Arrest of two ‘most wanted’ drugs traffickers by Colombia praised by INTERPOL
LYON, France – The arrests of Daniel Rendon and Ignacio Leal by Colombian authorities have been praised by INTERPOL as a major step forward in the ongoing fight against drug traffickers and terrorists.
Rendon, described as Colombia’s ‘most wanted’ criminal, is believed to be responsible for the export of hundreds of tonnes of cocaine and was captured on Wednesday in north-western Colombia.
Leal, suspected of running drug trafficking operations for FARC in northeast Colombia, was arrested on Monday. Both men were the subject of INTERPOL Red Notices, or international wanted persons alerts, issued at the request of Colombia.
“These arrests are a credit to all the law enforcement officials involved in the operations during the past months which were achieved as a result of hard work and patience,” said INTERPOL Secretary General Ronald K. Noble.
Mr Noble recently completed a three-week mission in Central and South America to encourage regional and international co-operation, during which he met with Colombia’s national police chief, General Oscar Naranjo.
“It is clear from my discussions with General Naranjo that the Colombian police are fully committed to combating all types of crime, including drug trafficking and terrorism and INTERPOL will continue to offer Colombia any support it requires to advance in this fight.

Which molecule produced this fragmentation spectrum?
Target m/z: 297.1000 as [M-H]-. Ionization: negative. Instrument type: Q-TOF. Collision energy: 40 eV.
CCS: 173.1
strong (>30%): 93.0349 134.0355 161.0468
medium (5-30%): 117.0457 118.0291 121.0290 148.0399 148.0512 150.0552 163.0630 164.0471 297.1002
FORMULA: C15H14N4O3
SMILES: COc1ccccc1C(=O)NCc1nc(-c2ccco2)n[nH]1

“One of the ways we can assist all of our member countries is through the issue of Red Notices which significantly restrict the ability of criminals to cross borders to try and avoid detection.”
A Red Notice can be requested by any INTERPOL member country and is issued by INTERPOL’s General Secretariat headquarters and, in addition to being circulated to each of the 187 National Central Bureaus worldwide, can also be added to national law enforcement databases and border lookout systems. A Red Notice remains in effect until the wanted fugitive is extradited.
In 2008, INTERPOL issued more than 3,000 Red Notices resulting in the arrest of more than 700 individuals across the globe.